First, let me apologize to you cyber friends of mine for my lack of blogging this week.  The reason for this is my aforementioned preference for YAKKING every half hour.  Makes blogging difficult.  Makes everything difficult, really.  Thanks to you all for you sweet, supportive, tough-love comments about getting over the guilt.  Sometimes you just need a good friend (or a couple hundred) to tell you to get over it and move on.  So, thanks for being those friends.  Also, thanks for all the suggestions about Flintstone vitamins!  I got the gummies last night and not only are they delicious but they were much gentler on my stomach.  Worked like a charm!

Now, back to today.

Tonight I had my first open house at school.  I was actually a little worried about it because…well…parents are scary.  And I say that as a parent.  I know that insane need to defend, protect, and rationalize on behalf of your child – even if they are failing.  Or not turning in work.  Or not participating in class.  As a parent, you just can’t shake that defense mechanism and so I was worried I’d be bombarded by parents blaming me for their students poor performance in class.

But I wasn’t!

The parents that showed up were pleasant, grateful, conversational, and involved.  I wish all parents were like that.

I know I said I wouldn’t be able to share anything with you about my job for security reasons, but I simply have to tell you about something that happened tonight.  Because it changed me not just as a teacher, but as a person and as a parent myself.

There is a student in one of my classes who is having some problems.  He’s failing because he won’t do any work.  He doesn’t participate in class.  He doesn’t pay attention.  And I have talked with him about how that will impact his grades throughout the year and how he can improve that, but it doesn’t seem to help.  Finally, I had to call his parents last week and I spoke with his dad about his performance in class.  I wanted him to know there was a problem.

Tonight, that student and his father came to the open house.  After the open house ended, the father and his son showed back up in my classroom.  His dad asked the student to wait out in the hall and then he turned to me.  He said that he wanted to explain about something that’s going on at home that is impacting his son’s performance in school.  He said it wasn’t an excuse.  It was just context.

Three months ago, the student’s mother died.  She had been sick for many years and her death had been hard for the student and for their whole family.  What touched me the most was this father.  He was a mechanic and was wearing his uniform, clearly indicating that he had come straight from work.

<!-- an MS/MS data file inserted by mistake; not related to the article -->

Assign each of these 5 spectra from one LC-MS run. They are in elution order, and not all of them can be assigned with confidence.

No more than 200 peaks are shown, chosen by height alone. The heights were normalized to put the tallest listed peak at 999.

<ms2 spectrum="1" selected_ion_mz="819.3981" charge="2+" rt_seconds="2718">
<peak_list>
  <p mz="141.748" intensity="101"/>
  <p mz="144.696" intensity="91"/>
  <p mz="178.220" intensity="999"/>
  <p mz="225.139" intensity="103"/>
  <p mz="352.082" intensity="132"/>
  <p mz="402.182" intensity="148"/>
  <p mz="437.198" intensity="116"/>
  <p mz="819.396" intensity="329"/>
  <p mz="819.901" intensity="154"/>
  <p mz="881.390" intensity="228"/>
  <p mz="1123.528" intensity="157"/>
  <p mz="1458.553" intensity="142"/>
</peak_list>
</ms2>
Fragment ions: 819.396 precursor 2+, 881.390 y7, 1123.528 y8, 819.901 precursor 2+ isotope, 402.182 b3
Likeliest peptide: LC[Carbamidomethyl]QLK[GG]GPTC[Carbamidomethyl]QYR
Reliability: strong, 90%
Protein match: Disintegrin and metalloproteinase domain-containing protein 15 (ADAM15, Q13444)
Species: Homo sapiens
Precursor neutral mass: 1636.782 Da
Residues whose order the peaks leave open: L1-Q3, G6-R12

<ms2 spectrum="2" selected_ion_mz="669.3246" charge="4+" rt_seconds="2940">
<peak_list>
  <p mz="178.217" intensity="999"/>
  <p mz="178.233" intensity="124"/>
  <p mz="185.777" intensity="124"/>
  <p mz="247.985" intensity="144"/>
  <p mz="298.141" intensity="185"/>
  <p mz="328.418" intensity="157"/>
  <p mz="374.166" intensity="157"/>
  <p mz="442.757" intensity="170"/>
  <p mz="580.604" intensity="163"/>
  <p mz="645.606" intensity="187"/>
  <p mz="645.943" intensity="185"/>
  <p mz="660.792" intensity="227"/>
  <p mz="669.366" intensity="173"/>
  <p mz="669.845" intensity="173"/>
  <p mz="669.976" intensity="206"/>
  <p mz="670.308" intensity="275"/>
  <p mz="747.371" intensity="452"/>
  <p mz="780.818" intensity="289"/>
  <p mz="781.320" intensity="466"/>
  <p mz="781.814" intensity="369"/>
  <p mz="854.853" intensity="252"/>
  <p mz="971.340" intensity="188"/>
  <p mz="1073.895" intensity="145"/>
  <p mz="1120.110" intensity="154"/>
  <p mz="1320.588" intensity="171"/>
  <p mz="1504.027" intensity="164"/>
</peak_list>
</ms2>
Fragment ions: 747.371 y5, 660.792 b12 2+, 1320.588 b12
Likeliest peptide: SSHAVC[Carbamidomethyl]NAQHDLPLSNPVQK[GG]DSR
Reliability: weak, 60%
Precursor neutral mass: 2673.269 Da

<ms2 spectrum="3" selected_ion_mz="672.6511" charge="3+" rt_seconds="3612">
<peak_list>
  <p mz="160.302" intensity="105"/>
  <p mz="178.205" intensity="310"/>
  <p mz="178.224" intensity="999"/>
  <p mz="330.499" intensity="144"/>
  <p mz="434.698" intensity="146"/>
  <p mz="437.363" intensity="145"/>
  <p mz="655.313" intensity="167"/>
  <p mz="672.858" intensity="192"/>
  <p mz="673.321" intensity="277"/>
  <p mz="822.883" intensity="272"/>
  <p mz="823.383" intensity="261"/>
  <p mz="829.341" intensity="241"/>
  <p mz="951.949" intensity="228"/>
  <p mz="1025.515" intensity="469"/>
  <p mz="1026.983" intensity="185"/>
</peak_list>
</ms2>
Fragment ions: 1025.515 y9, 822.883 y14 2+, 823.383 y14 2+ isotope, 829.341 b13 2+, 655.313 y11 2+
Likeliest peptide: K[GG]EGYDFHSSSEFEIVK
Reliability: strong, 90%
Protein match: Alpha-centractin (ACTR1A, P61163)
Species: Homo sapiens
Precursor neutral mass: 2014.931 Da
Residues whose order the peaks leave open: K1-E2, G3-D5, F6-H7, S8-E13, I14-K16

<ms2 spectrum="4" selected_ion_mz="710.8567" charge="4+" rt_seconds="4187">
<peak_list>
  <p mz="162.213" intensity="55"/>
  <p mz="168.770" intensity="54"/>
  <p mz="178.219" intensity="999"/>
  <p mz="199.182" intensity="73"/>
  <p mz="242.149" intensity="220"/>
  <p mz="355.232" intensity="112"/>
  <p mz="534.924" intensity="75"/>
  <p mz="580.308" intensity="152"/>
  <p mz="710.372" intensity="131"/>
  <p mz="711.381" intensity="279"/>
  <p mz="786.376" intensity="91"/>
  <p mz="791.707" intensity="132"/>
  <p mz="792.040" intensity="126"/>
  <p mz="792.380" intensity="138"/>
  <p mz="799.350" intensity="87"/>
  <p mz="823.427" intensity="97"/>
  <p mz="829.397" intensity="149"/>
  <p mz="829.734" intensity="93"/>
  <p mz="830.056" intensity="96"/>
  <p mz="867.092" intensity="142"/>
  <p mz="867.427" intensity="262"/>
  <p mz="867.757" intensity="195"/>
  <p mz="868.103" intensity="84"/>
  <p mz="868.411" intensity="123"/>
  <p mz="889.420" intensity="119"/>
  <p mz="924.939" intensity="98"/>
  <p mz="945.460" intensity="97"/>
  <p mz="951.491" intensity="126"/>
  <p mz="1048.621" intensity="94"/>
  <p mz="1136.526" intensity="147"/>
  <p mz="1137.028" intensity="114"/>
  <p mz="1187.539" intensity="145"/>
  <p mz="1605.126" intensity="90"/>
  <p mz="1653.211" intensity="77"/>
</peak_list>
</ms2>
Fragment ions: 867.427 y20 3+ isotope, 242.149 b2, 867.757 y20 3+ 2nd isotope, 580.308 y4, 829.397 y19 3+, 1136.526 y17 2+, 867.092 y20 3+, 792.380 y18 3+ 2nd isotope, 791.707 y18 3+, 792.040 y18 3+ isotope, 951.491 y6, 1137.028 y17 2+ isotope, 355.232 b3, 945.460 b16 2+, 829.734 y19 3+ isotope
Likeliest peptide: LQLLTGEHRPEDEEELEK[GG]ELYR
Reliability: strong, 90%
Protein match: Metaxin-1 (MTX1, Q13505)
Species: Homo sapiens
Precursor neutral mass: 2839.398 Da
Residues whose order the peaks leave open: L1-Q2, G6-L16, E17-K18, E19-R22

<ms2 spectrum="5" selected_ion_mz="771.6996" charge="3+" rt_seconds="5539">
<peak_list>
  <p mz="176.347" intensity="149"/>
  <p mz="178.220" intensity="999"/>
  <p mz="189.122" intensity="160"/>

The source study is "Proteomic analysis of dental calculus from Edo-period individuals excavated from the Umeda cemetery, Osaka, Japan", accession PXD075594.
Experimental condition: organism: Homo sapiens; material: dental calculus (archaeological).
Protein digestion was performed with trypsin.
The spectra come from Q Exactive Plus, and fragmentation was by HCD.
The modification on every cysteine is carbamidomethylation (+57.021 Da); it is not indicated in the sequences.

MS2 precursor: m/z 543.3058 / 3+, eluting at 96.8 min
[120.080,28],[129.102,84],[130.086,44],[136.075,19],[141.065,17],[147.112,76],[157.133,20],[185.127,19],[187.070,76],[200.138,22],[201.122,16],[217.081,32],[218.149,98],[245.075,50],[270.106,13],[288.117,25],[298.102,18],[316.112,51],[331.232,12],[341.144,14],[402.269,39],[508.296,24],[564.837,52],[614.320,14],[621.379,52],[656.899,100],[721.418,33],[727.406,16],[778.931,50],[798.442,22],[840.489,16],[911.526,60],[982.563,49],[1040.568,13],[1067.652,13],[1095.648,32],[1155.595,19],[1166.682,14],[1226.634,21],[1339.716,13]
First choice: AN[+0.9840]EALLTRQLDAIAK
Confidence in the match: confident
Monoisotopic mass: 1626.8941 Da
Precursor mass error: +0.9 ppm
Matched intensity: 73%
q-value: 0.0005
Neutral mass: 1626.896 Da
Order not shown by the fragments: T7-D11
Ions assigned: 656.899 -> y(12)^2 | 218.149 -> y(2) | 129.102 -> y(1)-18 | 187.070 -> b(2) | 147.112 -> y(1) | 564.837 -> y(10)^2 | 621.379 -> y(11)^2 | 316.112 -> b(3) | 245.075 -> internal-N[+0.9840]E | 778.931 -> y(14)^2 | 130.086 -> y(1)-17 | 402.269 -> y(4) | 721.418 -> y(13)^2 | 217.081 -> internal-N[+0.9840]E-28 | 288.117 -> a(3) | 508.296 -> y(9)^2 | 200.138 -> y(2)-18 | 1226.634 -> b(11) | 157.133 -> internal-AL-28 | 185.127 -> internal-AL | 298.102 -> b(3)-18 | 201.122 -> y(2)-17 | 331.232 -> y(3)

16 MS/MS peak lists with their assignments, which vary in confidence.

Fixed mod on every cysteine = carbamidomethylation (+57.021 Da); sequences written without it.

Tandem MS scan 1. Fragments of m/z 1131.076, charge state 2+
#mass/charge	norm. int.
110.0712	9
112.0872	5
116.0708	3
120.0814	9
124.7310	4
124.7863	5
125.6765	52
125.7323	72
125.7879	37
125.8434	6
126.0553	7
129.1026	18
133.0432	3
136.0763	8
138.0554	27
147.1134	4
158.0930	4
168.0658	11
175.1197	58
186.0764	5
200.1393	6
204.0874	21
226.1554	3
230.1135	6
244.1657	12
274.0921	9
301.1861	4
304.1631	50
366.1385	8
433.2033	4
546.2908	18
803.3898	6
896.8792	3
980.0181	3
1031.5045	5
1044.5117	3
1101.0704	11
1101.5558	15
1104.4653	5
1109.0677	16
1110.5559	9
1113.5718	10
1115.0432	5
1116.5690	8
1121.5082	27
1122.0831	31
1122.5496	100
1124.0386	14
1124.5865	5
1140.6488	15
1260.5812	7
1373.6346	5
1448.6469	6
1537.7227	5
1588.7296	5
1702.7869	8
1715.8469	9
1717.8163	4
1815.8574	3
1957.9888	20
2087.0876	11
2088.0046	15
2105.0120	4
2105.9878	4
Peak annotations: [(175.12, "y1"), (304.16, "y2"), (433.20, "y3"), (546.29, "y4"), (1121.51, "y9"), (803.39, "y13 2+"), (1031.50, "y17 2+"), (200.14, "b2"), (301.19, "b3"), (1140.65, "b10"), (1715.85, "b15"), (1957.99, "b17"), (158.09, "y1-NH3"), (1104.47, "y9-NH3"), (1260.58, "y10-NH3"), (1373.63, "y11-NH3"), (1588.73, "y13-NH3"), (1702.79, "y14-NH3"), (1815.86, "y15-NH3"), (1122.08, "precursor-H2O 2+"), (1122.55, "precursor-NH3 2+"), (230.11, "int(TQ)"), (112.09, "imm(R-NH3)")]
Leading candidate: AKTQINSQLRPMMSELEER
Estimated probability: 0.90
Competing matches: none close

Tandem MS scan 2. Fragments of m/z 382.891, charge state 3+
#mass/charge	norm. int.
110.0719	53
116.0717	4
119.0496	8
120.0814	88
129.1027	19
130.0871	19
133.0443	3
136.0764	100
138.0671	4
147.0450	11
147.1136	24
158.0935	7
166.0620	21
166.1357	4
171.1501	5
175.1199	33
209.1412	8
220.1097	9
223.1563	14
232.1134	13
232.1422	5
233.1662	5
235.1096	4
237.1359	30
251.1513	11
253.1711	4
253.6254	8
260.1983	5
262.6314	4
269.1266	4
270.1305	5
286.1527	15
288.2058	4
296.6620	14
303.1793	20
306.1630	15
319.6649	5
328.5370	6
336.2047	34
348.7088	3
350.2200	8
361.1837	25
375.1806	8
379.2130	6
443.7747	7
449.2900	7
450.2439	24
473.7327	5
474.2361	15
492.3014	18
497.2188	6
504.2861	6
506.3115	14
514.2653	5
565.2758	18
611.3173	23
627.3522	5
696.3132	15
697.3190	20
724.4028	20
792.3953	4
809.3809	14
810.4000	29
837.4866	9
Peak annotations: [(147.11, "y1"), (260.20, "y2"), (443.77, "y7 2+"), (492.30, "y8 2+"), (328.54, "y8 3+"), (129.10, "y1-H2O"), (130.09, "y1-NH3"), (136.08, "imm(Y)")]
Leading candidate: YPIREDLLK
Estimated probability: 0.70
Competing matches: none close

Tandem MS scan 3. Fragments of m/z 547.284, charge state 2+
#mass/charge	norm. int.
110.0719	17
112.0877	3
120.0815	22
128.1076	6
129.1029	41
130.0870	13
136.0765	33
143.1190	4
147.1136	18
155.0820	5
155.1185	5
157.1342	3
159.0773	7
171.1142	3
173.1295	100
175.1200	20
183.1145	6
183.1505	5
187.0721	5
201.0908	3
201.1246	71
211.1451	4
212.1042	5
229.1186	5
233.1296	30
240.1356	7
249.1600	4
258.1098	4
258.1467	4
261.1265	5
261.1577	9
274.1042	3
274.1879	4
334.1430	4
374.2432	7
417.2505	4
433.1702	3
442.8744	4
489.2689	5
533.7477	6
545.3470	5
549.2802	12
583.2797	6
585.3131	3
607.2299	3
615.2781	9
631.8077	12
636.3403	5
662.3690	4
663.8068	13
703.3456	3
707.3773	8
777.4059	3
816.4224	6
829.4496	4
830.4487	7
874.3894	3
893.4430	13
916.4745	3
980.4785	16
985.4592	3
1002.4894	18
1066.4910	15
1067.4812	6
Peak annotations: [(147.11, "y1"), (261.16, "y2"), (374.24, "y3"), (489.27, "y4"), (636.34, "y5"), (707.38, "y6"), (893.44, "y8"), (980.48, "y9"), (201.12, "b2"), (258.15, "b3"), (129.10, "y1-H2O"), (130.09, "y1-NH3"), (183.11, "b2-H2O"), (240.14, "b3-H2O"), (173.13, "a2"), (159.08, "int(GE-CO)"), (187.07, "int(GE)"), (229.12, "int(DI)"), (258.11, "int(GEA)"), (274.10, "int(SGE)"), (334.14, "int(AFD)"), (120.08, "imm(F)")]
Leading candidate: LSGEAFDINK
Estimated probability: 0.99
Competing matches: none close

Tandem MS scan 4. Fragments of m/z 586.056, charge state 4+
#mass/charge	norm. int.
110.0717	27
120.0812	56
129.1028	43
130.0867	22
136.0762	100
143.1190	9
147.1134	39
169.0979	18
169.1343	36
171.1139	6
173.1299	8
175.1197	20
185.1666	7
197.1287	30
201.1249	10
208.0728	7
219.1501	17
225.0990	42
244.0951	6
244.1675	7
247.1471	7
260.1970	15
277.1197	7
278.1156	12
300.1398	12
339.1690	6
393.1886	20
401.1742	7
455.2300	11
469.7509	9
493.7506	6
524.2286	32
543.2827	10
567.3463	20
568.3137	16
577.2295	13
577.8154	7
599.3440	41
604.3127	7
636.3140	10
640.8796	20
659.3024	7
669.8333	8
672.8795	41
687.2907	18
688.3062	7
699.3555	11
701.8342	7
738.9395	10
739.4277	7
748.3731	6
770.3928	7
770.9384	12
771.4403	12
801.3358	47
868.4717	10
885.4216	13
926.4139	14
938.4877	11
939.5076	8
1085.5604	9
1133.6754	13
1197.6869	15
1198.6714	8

“The hardest part for me,” he explained with tears in his eyes, “is that I only get to spend about two hours a day with my kids when I get home from work.”

His wife had been a stay at home mom for his son’s whole life.  She had helped with the homework.  She had made the dinners.  She had encouraged and supported her children academically.  He told me that he had always been involved in the sports and extra curricular activities, but he worked full time to provide for them and that didn’t leave a lot of evenings to sit down and help with the homework.

“Actually, this is my first open house,” he laughingly told me while brushing tears quickly away.  “And I’m not saying that any of this excuses my son’s performance in class, but I wanted you to know what was going on so that you had some context for what’s happening.”

By the time our conversation ended, he and I had come up with a plan of action for his son.

But when I left school tonight, it wasn’t academics that I was thinking about.  It wasn’t even students.  Or their parents.  It was about people.  And context.

As a teacher, I have no idea where a student has been when they walk into my classroom and I have no idea where they go when they leave my classroom.  And, really, as a person it’s no different.  I encounter people every day – clerks in stores, waiters in restaurants, pediatricians, Bean’s daycare workers, bank clerks, the guy behind the counter at the deli, my parents, my friends, my husband.  I encounter all kinds of people every day and most of the time, I don’t know where they were before they interacted with me or where they go afterward.  And tonight I learned that sometimes when that context is missing, we misunderstand people.

What I saw as a disciplinary problem was a grieving student.

And it makes me wonder how many times during the course of a regular day I encounter people who have context of their own.  How many times do I assume or judge or jump to conclusions without the context?  And it’s not that we can always know the context or that we even have a right to know someone’s context, but I think what’s more important is that we recognize there is context.

That’s what compassion is to me.  It isn’t really an action so much as it is a recognition of the context that people have in their lives.

And that’s something that I learned that from one of my students today.

Comments are closed.